Food-wise, what will you be doing to fete your father this weekend? This time of year, you start seeing ads promoting grills and all the fun toys that go with them—tongs, brushes, mops, novelty aprons—and an internet search for Father’s Day fare will bring up lots of ideas for how to pull together a meal over an open flame, with the paterfamilias gladly taking the food prep reins. But why do we have this idea that grilling is a guy’s thing?
Globally, it seems that this gendered division of cookery is an American phenomenon. Across cultures, women generally do most of the cooking, period. In some parts of the world—such as Southeast Asia, Malaysia, Serbia and Mexico—you will see female street vendors selling grilled food. The cost of starting up a barbecue business is nominal: charcoal, a grate and you’re good to go.
Is it a matter of territory? At the first barbecue I attended this season, the guys were quick to declare the patio a “men only” area, which elicited a fair bit of eye rolling from the wives and girlfriends in the bunch. In my family, women generally have rein over indoor cooking spaces, but when it comes to outdoor cooking, it’s the guys’ turf. (And when men try to help out on indoor cooking projects, arguments over their technique will likely ensue.)
Meghan Casserly offered her observations in a 2010 Forbes article. There’s the element of danger—fire! sharp tools!—and the promise of hanging out with other guys. But she also finds that the tendency for men to grill is a construct of the mid-20th century and the rise of suburban living. In the United States, family dynamics and attitudes toward parenting were changing and there was an increasing expectation for fathers to spend their free time with their families instead of with their buddies at the local bar. Why not hang out in the back yard? Weber sweetened the prospect of outdoor cookery in the early 1950s when the company introduced the first backyard grill—basically, a streamlined and easy-to-clean fire pit.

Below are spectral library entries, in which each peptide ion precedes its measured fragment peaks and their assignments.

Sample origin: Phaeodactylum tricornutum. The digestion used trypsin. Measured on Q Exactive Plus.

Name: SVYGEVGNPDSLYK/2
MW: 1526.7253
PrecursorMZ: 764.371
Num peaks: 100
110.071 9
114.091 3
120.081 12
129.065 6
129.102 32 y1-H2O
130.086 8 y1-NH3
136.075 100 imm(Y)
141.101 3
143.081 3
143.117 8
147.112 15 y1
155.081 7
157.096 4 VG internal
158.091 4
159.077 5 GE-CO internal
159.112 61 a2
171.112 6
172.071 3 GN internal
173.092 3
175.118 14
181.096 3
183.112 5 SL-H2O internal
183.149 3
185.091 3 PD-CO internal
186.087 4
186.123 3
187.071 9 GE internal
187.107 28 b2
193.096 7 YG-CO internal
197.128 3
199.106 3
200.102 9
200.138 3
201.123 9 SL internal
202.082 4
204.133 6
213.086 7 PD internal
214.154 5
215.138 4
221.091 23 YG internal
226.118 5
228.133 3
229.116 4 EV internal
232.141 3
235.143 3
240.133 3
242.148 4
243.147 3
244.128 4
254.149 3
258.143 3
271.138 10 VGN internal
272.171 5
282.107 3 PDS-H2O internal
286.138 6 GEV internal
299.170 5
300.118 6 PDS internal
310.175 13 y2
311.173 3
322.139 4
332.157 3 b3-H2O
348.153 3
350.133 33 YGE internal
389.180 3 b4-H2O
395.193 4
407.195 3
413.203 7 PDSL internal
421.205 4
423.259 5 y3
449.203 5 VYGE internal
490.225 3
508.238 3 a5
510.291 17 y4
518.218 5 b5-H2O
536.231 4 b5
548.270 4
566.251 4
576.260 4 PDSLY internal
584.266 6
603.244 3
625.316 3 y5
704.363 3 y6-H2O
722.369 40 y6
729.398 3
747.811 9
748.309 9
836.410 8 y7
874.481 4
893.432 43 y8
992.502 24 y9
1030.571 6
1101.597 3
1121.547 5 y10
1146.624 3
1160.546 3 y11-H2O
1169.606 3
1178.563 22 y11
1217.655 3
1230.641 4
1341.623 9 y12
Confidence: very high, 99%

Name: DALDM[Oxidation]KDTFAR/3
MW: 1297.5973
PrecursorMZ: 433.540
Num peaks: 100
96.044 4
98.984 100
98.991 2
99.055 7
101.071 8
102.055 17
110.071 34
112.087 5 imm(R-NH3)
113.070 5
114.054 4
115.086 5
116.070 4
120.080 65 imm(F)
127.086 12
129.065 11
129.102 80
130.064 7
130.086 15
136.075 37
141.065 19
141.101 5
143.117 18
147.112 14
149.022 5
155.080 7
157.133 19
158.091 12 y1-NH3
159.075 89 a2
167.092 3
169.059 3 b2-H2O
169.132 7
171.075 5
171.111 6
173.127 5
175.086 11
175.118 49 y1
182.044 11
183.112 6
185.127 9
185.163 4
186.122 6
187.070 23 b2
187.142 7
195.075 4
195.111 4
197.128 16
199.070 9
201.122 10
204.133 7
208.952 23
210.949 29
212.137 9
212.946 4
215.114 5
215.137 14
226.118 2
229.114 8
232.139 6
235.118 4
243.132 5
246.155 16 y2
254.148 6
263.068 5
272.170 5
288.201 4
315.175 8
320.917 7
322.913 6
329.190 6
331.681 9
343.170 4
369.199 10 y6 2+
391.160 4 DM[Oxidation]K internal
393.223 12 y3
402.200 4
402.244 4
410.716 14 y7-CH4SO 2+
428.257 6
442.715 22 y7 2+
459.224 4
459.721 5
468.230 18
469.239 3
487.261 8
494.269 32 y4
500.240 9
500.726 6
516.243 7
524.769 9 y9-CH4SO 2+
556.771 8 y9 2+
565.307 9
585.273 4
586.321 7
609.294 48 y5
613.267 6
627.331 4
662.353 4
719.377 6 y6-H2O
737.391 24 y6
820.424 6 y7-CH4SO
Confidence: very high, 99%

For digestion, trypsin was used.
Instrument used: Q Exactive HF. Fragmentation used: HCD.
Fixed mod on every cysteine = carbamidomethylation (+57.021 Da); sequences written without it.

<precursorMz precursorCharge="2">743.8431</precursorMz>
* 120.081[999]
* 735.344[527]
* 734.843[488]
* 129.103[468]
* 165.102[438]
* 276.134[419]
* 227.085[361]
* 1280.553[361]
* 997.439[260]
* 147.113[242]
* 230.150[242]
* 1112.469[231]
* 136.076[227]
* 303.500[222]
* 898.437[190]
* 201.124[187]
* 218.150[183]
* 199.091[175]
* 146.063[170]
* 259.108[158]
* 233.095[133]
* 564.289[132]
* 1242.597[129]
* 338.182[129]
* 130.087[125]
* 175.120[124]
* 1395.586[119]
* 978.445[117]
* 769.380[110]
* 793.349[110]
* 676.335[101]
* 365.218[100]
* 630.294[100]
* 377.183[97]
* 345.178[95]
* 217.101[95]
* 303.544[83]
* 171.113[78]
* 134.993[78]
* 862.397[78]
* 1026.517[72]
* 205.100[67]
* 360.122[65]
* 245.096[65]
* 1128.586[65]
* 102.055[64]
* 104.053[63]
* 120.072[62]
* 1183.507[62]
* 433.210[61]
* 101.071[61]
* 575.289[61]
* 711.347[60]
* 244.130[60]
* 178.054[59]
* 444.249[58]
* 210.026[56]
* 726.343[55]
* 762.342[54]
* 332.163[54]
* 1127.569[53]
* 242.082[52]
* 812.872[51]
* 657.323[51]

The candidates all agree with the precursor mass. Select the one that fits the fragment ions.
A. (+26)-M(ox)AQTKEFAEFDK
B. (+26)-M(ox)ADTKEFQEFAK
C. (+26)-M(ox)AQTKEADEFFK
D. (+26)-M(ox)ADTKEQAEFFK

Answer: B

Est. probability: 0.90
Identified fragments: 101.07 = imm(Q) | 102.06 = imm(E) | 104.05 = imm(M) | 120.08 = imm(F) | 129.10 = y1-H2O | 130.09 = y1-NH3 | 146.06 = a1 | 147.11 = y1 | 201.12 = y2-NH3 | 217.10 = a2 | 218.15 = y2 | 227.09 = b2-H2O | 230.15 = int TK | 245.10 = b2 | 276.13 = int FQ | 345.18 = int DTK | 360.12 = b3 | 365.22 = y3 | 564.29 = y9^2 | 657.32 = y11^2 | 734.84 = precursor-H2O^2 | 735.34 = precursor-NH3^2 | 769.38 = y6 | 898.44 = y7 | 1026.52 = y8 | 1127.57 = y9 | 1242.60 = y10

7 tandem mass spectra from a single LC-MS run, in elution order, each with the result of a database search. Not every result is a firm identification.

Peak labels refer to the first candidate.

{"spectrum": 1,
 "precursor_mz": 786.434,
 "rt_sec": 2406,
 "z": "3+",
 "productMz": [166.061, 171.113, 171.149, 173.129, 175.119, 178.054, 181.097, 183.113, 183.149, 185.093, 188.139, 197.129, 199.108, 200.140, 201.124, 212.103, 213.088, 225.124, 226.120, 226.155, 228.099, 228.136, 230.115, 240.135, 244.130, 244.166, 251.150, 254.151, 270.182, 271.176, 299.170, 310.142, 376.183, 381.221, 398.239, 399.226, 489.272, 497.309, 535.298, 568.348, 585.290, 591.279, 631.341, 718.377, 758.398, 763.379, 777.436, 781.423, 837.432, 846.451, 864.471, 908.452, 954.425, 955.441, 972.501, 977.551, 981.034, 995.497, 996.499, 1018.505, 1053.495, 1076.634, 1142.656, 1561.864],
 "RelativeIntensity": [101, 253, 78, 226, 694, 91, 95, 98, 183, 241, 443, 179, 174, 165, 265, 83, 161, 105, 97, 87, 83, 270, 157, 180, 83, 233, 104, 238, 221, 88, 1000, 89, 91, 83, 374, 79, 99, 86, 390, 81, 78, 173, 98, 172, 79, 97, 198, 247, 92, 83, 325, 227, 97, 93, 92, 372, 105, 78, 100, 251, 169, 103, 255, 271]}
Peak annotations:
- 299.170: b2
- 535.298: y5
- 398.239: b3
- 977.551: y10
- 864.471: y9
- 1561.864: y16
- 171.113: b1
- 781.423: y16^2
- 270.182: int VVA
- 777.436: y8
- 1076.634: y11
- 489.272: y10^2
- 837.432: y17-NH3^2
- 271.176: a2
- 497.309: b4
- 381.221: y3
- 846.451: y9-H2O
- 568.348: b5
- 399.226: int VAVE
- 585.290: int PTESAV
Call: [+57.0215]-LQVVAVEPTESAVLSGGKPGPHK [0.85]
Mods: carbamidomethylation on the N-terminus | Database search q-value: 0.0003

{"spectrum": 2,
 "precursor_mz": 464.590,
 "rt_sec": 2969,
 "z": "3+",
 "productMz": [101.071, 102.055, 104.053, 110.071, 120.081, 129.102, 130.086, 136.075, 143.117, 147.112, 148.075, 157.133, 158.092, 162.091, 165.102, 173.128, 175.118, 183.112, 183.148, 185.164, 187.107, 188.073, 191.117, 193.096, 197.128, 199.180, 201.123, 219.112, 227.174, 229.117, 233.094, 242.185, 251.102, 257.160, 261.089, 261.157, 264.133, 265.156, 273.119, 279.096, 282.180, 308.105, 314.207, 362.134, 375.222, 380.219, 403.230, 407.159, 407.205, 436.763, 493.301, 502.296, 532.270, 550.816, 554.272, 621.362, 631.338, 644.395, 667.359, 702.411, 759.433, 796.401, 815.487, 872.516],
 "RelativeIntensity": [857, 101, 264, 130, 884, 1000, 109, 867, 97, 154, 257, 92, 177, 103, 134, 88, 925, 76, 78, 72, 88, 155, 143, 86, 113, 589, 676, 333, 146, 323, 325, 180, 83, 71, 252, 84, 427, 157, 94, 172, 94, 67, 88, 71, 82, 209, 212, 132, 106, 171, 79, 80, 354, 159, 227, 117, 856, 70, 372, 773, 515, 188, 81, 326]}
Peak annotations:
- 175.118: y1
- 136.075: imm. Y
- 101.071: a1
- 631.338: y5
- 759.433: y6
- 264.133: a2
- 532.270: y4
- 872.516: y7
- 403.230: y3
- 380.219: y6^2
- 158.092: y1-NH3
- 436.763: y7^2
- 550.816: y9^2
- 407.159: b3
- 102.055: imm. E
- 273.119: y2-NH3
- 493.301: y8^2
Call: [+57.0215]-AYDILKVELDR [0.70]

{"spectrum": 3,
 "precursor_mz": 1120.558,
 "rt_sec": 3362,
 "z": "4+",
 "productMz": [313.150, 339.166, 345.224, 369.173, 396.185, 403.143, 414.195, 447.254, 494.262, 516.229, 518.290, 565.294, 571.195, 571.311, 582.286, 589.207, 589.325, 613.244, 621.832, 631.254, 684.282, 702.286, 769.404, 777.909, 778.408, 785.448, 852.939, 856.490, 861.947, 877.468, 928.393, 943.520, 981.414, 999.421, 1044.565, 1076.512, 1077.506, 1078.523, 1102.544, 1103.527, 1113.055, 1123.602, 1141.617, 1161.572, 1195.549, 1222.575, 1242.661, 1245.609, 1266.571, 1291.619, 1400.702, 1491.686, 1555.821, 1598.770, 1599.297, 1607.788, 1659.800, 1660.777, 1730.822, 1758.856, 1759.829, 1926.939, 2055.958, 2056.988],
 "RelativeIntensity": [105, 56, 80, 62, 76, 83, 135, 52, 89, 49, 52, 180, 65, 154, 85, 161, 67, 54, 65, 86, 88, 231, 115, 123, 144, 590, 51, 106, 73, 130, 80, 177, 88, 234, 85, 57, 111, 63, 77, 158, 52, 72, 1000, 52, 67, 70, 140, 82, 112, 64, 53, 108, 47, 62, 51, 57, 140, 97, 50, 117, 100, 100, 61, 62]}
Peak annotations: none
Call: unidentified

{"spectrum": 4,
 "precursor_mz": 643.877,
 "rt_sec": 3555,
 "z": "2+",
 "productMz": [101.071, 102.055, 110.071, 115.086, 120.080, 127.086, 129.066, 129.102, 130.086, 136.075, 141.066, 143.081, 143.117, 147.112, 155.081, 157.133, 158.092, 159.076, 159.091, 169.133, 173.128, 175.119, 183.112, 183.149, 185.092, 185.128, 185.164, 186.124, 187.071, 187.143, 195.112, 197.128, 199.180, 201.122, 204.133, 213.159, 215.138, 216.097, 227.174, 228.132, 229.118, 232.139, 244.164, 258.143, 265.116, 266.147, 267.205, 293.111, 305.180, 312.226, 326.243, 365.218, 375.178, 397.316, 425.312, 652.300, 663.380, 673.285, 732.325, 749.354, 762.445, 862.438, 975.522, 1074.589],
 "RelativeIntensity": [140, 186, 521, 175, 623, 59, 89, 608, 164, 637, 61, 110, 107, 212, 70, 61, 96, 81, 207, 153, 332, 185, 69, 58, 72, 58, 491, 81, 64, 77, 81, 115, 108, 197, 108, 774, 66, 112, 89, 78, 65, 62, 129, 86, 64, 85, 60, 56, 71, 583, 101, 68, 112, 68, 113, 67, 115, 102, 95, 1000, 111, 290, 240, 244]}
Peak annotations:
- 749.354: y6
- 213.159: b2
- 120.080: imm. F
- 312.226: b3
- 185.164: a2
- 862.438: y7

In the book Catching Fire: How Cooking Makes Us Human, Richard Wrangham points out that in hunter/gatherer societies, the sexes each seek out different types of food: women forage and handle dishes that require the most preparation, while men go out to find foods that are more difficult to come by—namely, meat. Furthermore, they tend to cook on ceremonial occasions or when there are no women around. “The rule,” Wrangham writes, “that domestic cooking is women’s work is astonishingly consistent.” His observations don’t directly link men to the grill, but it makes one wonder if guys are just somehow primed to cook that way.